Stereotype suggests that I, as a young queer man, should be in love with Queen Bey, and other strong female artists like Lady Gaga (who Beyoncé has collaborated with previously.) But I’ve always seen her as not my genre, or too mainstream, or not a reflection of my own identity: as a sex symbol to young straight men, or a role model to young black women. She’s the singer who becomes central to the narrative of The Pink Panther (2005); Destiny’s Child sat alongside S Club 7 and the Spice Girls on compilation CDs played at children’s parties. Beyoncé sat as synonymous with Nicki Minaj’s overt, phallic sexuality in Anaconda, or with every other black female artist, like Rihanna, who now beats along in my head with the words of Work.
Over the past year or two, my musical taste has diversified: I’ve shifted from that judgemental person who rejected any music made after 1989 to someone who embraces the amazing work being done by Years and Years, CHVRCHES, and plenty of other artists.
The music video is a neglected medium. Promo videos existing purely as a promotional tool, highlighting a few hit singles from the album and simultaneously neglecting some of its most powerful highlights. Yet some of the most celebrated cinematic visionaries bring beautiful images to the screen, directors like Jonas Åkerlund or Derek Jarman or Xavier Dolan or Gus Van Sant, perfectly synchronising lyrics with visuals that almost act as essential to one’s understanding of the album. Vimeo is filled with plentitudes of ‘indie’ music videos that deserve to be seen.
The idea of a ‘visual album’ seems so obvious, yet seemingly never used. Yellow Submarine (1968) is unworthy of the title; Tim Mattia’s Blue Neighbourhood (2015) trilogy for Troye Sivan’s debut album weaves a strong meta-narrative, yet excludes the rest of the album when it still forms a narrative of sorts, even if it isn’t a ‘concept album’.
Lemonade is intensely visual. Beyoncé weaves between monochrome, 16mm, multiple aspect ratios (including the incredibly tight ratio in the sections set in the 1800s), home movies, and many other visual sources. The flow of the music is interjected with spoken word of poetry by Warsan Shire, and the dialogue of Malcolm X. Shire’s verses are heavy with references to Heaven, redemption and other concepts of the Christian faith. In the opening shots, we see a Bible; in another song, a group of women are baptised in their white robes. It is bathed in symbolism. It becomes almost intimidating to track so many different sequences and narratives and moods. Lemonade demands attention, and demands dissection. It refuses to be cut up into GIF sets of Beyoncé swinging her bat at a car window in Hold Up, or as individual music videos on her VEVO channel, or as individual songs played at will on Spotify; it exists as one cohesive piece.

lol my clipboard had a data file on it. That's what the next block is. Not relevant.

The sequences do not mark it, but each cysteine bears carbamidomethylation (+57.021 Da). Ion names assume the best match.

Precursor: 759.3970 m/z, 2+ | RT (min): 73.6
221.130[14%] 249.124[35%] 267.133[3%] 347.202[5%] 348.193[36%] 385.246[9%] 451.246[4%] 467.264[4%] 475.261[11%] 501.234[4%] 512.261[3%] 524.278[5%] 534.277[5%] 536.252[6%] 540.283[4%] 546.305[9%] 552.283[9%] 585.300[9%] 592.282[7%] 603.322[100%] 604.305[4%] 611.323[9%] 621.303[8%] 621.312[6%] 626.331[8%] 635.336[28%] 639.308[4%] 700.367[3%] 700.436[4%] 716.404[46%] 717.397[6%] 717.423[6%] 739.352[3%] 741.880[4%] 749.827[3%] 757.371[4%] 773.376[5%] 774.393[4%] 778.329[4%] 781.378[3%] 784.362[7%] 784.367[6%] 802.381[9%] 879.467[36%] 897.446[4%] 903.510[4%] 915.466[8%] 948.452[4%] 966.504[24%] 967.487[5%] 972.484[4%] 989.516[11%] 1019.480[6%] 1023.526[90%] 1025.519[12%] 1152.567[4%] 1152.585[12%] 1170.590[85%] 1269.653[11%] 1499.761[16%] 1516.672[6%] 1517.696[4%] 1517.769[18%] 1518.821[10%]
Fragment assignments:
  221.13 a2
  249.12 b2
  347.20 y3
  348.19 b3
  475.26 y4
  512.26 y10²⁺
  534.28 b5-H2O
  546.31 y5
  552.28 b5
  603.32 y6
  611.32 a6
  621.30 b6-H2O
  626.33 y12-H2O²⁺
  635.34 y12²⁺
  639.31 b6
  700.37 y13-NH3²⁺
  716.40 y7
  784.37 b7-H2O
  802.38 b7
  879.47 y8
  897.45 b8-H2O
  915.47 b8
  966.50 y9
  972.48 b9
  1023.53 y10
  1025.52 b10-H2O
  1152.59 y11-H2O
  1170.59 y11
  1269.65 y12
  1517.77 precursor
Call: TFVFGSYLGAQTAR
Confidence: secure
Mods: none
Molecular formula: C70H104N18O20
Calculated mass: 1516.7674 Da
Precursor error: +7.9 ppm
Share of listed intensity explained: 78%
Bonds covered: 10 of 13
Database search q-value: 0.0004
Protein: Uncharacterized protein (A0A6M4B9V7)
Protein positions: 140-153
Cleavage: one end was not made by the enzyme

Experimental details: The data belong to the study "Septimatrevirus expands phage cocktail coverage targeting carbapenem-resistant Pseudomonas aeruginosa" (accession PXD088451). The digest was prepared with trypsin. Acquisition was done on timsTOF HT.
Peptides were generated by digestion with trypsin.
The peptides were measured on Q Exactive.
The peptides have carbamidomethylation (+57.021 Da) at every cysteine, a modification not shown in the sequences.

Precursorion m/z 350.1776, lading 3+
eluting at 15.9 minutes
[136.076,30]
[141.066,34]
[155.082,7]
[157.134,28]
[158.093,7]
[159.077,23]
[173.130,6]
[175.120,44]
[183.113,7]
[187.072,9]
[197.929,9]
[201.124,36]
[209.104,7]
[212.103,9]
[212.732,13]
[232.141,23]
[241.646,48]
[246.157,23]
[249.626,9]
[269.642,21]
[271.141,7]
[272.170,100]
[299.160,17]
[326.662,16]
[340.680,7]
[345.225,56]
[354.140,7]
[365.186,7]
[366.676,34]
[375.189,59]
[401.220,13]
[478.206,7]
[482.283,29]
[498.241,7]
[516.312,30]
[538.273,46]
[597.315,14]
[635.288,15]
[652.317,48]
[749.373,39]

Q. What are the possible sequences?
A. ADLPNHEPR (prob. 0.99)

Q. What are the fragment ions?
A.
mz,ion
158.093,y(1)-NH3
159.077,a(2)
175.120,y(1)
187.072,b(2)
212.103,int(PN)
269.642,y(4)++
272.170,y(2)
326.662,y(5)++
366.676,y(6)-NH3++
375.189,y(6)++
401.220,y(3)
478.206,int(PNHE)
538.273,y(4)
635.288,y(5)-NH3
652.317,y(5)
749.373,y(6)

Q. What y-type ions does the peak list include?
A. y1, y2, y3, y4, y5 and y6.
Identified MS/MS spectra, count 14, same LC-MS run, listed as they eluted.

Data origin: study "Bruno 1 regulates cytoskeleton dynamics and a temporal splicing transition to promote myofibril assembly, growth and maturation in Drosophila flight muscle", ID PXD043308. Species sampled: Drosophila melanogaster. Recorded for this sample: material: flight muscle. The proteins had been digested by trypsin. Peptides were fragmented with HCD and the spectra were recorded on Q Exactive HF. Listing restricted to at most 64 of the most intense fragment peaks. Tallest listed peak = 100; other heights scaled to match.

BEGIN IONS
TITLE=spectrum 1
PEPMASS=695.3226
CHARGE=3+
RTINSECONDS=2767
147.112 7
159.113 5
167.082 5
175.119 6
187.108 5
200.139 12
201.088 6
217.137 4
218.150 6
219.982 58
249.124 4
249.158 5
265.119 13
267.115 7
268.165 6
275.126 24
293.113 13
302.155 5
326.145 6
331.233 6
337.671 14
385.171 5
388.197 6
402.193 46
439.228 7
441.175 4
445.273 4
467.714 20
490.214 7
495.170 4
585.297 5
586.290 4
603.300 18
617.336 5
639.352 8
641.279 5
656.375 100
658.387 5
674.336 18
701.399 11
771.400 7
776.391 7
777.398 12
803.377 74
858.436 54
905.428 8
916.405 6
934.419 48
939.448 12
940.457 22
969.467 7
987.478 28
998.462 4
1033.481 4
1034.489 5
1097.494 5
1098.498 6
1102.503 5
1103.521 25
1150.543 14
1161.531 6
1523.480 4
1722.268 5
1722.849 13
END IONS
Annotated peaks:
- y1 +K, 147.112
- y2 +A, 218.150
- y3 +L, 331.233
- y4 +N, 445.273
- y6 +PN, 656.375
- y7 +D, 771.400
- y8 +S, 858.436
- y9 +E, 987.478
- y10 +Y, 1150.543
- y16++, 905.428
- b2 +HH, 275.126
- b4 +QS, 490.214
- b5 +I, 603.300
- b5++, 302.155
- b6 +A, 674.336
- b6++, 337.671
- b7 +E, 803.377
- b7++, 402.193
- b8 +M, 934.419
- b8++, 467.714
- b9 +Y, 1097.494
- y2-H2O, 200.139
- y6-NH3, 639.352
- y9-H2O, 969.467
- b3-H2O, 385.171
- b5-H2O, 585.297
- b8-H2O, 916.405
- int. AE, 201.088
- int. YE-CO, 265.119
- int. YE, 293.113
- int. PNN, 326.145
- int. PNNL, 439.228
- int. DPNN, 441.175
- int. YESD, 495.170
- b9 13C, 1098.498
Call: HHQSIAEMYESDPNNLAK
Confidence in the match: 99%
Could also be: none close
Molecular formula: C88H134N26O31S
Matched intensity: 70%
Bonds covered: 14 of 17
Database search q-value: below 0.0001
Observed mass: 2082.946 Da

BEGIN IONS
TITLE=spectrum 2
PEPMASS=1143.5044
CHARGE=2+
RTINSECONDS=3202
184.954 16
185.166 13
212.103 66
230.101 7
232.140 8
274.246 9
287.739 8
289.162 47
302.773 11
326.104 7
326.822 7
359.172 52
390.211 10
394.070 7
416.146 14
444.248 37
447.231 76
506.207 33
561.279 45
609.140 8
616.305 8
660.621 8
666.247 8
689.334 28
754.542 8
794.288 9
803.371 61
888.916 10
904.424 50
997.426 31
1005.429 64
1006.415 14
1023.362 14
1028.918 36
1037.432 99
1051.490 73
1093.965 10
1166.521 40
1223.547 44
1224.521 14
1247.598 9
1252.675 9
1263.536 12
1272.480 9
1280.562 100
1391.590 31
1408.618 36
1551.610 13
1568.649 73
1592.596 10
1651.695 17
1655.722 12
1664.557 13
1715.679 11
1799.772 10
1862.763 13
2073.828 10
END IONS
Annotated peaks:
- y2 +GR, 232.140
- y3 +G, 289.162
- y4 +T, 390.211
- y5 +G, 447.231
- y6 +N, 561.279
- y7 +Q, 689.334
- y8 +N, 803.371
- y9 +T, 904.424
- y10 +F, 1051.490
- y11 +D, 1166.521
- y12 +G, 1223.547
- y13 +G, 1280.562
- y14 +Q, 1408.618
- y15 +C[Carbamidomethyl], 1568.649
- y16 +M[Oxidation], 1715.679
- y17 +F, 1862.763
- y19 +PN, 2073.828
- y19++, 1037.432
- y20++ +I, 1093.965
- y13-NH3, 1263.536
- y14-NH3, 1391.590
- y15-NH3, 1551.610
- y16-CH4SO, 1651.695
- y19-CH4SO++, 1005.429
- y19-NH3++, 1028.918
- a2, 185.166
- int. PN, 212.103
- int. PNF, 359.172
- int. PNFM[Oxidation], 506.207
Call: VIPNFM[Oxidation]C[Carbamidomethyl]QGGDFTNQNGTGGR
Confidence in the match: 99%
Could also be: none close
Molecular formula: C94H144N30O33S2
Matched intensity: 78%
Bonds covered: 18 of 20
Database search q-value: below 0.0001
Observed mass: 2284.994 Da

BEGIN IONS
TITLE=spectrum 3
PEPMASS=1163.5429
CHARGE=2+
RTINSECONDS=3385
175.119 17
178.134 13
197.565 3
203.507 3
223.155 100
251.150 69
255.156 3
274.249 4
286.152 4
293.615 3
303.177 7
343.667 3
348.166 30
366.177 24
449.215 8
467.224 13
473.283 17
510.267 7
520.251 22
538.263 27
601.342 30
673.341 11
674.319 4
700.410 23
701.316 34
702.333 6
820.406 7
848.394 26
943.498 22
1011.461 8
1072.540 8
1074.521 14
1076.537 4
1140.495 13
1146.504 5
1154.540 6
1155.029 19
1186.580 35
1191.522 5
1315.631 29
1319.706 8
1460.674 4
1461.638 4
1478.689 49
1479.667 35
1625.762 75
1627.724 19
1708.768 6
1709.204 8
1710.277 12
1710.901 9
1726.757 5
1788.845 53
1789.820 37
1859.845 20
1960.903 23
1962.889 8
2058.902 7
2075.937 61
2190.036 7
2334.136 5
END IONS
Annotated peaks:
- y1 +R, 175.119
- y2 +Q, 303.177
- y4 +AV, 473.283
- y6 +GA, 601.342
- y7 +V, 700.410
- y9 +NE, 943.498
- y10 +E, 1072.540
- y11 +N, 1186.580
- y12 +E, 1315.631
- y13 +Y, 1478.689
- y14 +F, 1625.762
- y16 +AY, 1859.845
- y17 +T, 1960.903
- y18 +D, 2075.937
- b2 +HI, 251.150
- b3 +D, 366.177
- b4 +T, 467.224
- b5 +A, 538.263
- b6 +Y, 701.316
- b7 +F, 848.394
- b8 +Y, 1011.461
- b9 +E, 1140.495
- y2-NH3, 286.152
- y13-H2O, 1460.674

There are so many standout songs here that I want to add to my Spotify playlist: Pray You Catch Me‘; Hold Up; Love Drought; Freedom. But I can honestly say there is not a single song on this album I hate, or particularly dislike. I’ve had some issues with Tidal, but I respect Beyoncé for it. So often songs become something we consume inactively: a song in the background on Spotify, but we rarely listen to the lyrics. As a visual album, our attention remains focused on what is being said.
Beyoncé has voiced her life into the form of an album – which is surely what the best albums do. More so than when she launched her career with Destiny’s Child, there seems to be more attention placed on the issue of racism, highlighting severe inequalities through Ferguson and numerous other instances of systematic racism. Unfortunately, in early 2016, it seems these cases aren’t blowing up as publicly as they did through mid-2014 and through 2015. The world doesn’t seem shocked anymore. Beyoncé eulogises Trayvon Martin, Michael Brown and Eric Garner as photographs held by their heartbroken mothers, simultaneously juxtaposed against the plight of black Americans two centuries ago, a woman of the time holding a monochrome photograph of a black man’s face. In another scene, a hooded young boy stands up to police in riot gear: because we live in a world where Tamir Rice, a boy only a few years older than the boy here, can be murdered because he is seen as a gang member.
Lemonade is dominated by black faces; white faces are rarely ever seen, and only fleetingly. Beyoncé is not taking the stage as a black artist in a sea of white artists, she is taking the stage as a black woman within a community of black people – far from a minority. She highlights black artists, from Warsan Shire to Nina Simone and Quvenzhané Wallis. She holds the power, and not just as a strong woman holding herself up in the face of unfaithful men (read: Jay-Z). She stands on the top of a half-submerged police car in a flooded New Orleans, only to drown under its weight – the weight of an institution; the weight of destructive forces.
In the album’s most powerful song, Hold Up, Beyoncé walks through a Blaxploitation world: filled with cars from the 70s, shot on grainy film to achieve a grindhouse feel, interconnected with a community of black faces; an old man with a saxophone silenced, as with the sound of Beyoncé’s bat shattering the glass. Amidst the cliche flames of masculine action heroes; taking the wheel of a monster truck of dick-waving derbies, she reclaims the power.